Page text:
Matt’s Review: ‘Dark Shadows’ is a Another Burton/Depp Fiasco Not Worth Theater DollarsBy
A Tim Burton movie starring Johnny Depp? Say what? Of course I’m kidding, because this is not the first time this pair has collaborated with one another — not to mention another Burton regular Danny Elfman scoring Dark Shadows and Helena Bonham Carter also being in the mix. All the familiar sights and sounds were there, but towards the end I was just hoping it would end quickly. All the cards on the table, I am not a big fan of Tim Burton anyway. He’s just not my type of storyteller. Even aside from this obvious bias, Dark Shadows is not a very good movie — most of all because I could not buy into or care for Depp’s Barnabas Collins, his plight, or any of the other supporting cast members.
The stunning Eva Green stars as the conniving witch Angelique who goes crazy when Barnabas will not return her love. She uses her dark magic to kill Barnabas’ true love, his parents, she haunts his family, she overtakes the Collins’ fishing business, and worst of all, she makes Depp’s character even pastier by turning him into a vampire and locking him in a steel coffin for centuries — he eventually breaks free in the 1970′s awaking in an era he is completely unfamiliar with. This led to some comical proceedings, but Barnabas’ fish-out-of-water antics grew old far too quickly. His plight to get revenge on Eva Green’s manipulative character didn’t carry much weight either, despite their chemistry onscreen together — the story and all its unfolding pieces were tired.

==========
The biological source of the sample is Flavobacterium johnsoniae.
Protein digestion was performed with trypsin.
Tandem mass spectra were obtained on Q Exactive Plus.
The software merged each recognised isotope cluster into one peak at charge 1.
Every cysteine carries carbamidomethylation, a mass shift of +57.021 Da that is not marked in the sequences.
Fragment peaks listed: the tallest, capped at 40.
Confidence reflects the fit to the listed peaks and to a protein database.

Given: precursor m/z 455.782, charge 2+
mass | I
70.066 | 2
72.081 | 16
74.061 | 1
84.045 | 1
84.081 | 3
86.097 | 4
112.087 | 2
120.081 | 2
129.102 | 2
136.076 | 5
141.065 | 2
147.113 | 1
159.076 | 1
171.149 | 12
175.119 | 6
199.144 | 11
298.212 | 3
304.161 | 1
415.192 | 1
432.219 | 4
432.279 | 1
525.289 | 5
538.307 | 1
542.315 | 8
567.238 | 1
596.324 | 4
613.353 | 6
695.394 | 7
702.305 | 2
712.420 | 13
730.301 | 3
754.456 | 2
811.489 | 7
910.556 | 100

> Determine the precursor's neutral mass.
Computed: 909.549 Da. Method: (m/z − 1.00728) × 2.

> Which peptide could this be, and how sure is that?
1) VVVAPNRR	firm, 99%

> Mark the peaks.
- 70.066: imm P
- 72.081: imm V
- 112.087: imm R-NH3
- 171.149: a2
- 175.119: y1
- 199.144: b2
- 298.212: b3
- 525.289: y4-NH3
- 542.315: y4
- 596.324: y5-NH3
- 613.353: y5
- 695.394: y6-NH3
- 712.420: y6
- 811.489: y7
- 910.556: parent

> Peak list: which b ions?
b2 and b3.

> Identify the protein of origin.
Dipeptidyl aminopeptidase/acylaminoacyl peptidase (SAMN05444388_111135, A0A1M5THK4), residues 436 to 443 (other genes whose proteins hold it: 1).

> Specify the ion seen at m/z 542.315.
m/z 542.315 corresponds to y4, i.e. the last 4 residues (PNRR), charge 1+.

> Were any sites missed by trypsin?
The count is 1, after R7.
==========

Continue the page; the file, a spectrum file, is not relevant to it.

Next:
The film had a strong supporting cast in Jackie Earle Haley, Chloë Grace Moretz, Helena Bonham Carter, Jonny Lee Miller, and Michelle Pfeiffer. Even amidst all these notable names, none really brought anything of worth to the table minus Haley. His role was humorous and one of the few bright spots in the aforementioned ‘blah’ supporting cast.
The biggest downfall of Dark Shadows came from Barnabas trying ever so desperately to win the heart of the Collins family nanny. Despite the film dedicating so much time to this storyline, there was no heart in the proceedings, I felt no drive to will them together as an audience member. The pair had no chemistry, a stark contrast from Barnabas and the film’s antagonist Angelique. Even with the conflict between the two, the odd couple had some of the best scenes in the movie together — not to mention one of the absolute worst sex scenes I’ve ever seen.
Overall, Dark Shadows may please die-hard Burton fans who blindly follow his work, but I even doubt they will be pleased. For the rest of us, this comes off as another disappointment, something that has become more common in recent Burton flicks. The film lacks a sense of humanity to make us care about the characters and lacks chemistry between Depp’s character and his depicted love. Again, I’ve never been a fan of Burton’s work (except for Big Fish) and this film is another example why — overly pasty white people, a trivial story intertwined with dark elements and images mixed with a light-hearted Elfman soundtrack does nothing for me.
What Should You Do? Skip this one in the theater. If you’re really curious, wait for the rental.